• April 16 – Beetles have appeared, more turtles sunning themselves on logs, every tree in the forest is now blooming, and the morning forest is so loud in the cacophony of birds celebrating Spring on this Easter Sunday.
  • April 15 – Dogwoods are at their peak this weekend, and this year they have been more bountiful and beautiful than recent years.
  • April 14 – So many young small squirrels are seen in the middle of the road, oblivious to the danger
  • April 12 – The first butterflies and flying insects have appeared
  • April 11 – Tall stately mature forest oaks now blooming
  • April 11 – Some forest floors are now covered in a sea of mayapple umbrellas.
  • April 10 – First morning where pollen had collected and covered in the coves and corners of our lake.
  • April 10 – The forest is full of delicate white blooms of flowering hawthorn and dogwoods, seemingly competing with other understory flora that usually bloom after these early Spring leaders.
  • April 9 – First wild forest mushroom spotted, a shiitake.
  • April 9 – First box turtle of the season observed crossing a road.
  • April 8 – First baby snake seen
  • April 7 – Foxes heard yipping in the middle of the night
  • April 6 – First bass and carp seen near the lake surface.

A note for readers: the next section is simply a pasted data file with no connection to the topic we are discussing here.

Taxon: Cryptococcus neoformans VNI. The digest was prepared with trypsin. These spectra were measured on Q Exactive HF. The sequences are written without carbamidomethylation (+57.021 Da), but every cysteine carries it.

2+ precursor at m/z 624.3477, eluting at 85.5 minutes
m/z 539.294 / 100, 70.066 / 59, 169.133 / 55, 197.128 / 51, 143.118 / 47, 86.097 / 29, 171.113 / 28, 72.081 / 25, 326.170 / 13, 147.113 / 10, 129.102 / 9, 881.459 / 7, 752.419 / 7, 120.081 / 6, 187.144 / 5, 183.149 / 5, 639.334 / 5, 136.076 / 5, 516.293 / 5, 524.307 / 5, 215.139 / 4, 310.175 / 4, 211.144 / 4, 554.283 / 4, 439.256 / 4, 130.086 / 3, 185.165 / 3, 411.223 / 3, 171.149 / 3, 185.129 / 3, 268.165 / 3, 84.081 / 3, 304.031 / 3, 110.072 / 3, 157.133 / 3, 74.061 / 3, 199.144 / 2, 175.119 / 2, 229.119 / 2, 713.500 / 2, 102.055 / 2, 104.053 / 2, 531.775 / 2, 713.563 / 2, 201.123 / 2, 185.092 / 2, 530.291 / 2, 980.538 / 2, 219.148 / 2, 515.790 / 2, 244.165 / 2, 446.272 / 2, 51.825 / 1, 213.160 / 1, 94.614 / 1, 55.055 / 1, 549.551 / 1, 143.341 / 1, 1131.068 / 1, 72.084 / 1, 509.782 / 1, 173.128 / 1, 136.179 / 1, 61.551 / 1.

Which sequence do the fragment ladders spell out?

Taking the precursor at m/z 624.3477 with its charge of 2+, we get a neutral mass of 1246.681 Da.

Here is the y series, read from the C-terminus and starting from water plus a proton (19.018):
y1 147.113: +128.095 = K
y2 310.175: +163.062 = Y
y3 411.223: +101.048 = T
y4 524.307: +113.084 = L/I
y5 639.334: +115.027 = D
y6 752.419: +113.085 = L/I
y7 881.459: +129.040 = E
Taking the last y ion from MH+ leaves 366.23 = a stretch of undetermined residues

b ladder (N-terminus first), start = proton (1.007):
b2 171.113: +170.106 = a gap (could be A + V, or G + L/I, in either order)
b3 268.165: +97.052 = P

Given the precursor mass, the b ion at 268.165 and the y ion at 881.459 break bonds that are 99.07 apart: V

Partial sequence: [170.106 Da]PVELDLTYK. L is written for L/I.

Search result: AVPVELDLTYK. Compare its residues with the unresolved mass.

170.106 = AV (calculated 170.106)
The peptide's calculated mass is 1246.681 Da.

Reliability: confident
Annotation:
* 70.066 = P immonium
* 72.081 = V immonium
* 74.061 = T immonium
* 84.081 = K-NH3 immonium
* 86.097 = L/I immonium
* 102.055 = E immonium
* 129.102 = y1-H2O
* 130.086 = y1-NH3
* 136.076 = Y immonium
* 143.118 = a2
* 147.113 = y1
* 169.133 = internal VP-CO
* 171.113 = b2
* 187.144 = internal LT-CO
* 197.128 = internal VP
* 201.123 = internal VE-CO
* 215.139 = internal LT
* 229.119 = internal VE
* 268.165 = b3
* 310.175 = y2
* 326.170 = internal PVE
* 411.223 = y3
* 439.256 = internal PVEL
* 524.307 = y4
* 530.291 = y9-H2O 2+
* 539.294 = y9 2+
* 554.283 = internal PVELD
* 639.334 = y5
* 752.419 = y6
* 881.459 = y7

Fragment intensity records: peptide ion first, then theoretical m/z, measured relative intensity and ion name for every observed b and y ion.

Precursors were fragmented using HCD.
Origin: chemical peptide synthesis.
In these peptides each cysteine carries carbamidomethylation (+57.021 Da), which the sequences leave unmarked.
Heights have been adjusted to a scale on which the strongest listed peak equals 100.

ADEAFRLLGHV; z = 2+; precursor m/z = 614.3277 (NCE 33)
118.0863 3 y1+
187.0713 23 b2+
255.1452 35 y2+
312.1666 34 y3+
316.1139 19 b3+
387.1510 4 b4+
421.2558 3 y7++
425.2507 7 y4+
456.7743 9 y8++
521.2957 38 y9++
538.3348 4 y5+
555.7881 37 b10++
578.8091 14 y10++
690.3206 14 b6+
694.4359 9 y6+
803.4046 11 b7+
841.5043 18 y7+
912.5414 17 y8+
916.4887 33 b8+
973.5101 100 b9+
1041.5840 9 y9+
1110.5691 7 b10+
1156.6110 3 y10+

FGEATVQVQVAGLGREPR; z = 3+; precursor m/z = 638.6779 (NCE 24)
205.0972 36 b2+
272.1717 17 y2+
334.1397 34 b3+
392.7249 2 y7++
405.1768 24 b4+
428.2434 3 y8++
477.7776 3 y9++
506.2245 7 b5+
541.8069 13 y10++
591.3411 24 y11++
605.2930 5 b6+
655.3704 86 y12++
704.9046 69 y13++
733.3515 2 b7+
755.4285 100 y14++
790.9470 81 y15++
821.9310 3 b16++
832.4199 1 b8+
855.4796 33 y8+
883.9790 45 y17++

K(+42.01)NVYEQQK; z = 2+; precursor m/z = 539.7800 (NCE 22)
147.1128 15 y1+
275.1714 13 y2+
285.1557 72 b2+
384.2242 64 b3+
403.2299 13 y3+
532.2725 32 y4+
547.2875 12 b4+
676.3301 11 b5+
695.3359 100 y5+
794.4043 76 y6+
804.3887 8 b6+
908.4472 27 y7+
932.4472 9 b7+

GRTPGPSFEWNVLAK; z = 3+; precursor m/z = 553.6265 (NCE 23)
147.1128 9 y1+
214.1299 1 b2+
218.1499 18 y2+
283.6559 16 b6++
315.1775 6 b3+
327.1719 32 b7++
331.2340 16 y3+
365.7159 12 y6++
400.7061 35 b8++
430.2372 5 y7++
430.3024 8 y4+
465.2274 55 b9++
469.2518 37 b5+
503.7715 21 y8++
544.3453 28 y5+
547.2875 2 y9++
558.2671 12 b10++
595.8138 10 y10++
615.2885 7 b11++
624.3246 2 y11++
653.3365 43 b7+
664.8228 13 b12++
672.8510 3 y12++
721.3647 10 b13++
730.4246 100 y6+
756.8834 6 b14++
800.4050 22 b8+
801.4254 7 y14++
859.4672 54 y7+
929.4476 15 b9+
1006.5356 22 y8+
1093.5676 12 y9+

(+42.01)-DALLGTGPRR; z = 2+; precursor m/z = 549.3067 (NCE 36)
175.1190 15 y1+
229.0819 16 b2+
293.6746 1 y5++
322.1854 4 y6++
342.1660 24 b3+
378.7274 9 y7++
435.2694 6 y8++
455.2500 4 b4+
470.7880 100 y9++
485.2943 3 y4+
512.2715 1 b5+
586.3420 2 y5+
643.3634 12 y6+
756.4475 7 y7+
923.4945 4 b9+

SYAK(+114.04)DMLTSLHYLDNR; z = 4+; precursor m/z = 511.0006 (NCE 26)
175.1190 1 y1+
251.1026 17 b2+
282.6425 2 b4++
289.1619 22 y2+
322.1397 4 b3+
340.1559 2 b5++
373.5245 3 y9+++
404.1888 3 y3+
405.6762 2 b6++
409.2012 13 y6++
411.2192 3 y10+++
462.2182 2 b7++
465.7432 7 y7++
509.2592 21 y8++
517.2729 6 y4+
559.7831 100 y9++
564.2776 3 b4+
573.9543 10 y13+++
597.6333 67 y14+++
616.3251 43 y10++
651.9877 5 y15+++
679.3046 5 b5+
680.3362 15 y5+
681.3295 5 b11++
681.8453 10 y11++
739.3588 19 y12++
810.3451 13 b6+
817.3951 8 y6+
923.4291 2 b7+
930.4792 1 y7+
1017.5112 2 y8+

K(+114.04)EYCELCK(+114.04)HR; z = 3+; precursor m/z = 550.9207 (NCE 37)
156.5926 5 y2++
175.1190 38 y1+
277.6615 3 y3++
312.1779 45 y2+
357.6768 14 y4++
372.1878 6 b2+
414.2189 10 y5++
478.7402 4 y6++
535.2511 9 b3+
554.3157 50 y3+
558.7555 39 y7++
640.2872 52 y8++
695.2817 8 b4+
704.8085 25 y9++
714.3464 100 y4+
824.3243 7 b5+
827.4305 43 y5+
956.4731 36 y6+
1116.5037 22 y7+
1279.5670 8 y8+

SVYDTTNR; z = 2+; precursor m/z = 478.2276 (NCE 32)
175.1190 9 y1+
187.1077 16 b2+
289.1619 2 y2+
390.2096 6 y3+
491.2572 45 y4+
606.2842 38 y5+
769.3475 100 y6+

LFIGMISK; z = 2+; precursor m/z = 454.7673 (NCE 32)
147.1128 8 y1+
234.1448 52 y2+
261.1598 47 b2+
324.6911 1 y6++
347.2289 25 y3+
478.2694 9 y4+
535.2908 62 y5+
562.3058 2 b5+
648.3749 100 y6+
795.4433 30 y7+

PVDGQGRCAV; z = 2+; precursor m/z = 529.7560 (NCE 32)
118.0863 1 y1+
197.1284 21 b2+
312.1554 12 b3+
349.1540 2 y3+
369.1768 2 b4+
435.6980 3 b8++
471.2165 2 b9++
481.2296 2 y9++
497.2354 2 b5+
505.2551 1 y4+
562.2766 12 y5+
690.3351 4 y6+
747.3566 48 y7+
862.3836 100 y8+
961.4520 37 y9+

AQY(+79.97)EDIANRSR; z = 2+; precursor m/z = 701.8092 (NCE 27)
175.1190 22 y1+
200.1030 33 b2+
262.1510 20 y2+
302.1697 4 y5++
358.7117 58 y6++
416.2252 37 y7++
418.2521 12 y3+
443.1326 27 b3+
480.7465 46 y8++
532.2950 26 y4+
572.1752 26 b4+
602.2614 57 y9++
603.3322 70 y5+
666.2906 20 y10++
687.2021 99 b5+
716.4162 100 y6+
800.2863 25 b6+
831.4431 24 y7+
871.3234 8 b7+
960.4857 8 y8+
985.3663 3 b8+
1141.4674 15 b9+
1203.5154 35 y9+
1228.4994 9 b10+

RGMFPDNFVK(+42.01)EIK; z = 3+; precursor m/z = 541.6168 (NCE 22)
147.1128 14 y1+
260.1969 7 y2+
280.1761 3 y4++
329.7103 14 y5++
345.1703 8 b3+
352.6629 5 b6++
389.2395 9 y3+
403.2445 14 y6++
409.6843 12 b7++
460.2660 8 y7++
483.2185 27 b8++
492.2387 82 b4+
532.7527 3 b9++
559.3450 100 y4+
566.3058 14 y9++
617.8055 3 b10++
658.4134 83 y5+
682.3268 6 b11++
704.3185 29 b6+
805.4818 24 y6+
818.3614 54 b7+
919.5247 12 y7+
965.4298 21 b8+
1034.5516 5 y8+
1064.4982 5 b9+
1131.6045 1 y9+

• April 4 – The forest understory is just days from exploding in new growth and color
  • April 3 – Walnut, willows and hickory buds have appeared, along with a few young oaks who don’t yet know the wisdom of their elders in waiting just a bit longer.
  • April 2 – Umbrella looking mayapples begin popping up in the forest; morel mushrooms won’t be far behind!
  • March 30 – Wild onions on forest floors are particularly plentiful this year.
  • March 26 – First white dogwood blooms seen after much-needed rain.
  • March 25 – First redbud trees blooming with magenta buds.
  • March 23 – First spring peeper frogs heard singing across Innsbrook on our morning walk
  • March 21 – First snails are spotted crossing the roads of Innsbrook. Tops of some forest trees are budding.
  • March 20 – First day of spring feels like first day of summer with a record breaking 85 degrees. I wonder and worry how flora and fauna survives the drastic ups and downs like those of the past week.
  • March 18 – First yellow dandelions spotted along shoulders of roads
  • March 17 – Purple wild vinca flowering
  • March 14 – A cold hard freeze with a temp at IBK of 13 degrees has surely done damage to so many blooming plants and trees that experienced a February with April like weather.
  • March 12 – First tick of the season found on pet
  • March 11 – One of the few snows of the winter comes late along with much colder temperatures expected the next few days that threaten to damage so much of the flora that bloomed too early.
  • March 10 – White spirea blooming.
  • March 9 – Knockout roses start to leaf out
  • March 6 – Many forest understory plants and bushes are budding along with a few trees.
  • March 4 – Bush honeysuckle is blooming (but we wish it wasn’t).